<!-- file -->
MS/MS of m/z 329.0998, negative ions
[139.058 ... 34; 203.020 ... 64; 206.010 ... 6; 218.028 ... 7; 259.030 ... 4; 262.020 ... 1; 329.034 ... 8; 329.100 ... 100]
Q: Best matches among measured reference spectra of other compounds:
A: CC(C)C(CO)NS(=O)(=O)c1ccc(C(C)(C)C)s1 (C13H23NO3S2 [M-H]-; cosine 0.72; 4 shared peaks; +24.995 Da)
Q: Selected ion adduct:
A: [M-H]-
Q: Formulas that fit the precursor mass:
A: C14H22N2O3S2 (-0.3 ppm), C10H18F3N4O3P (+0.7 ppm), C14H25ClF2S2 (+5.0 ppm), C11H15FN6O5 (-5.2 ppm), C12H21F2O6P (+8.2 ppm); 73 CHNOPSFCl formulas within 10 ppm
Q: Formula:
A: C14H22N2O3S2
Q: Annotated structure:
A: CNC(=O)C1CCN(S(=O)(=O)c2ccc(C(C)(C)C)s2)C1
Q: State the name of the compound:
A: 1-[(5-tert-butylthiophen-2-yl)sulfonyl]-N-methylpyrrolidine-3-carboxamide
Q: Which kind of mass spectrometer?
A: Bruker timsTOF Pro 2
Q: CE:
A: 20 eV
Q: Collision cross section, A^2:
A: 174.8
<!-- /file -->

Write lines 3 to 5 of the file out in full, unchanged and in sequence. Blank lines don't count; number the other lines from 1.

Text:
Q: Best matches among measured reference spectra of other compounds:
A: CC(C)C(CO)NS(=O)(=O)c1ccc(C(C)(C)C)s1 (C13H23NO3S2 [M-H]-; cosine 0.72; 4 shared peaks; +24.995 Da)
Q: Selected ion adduct: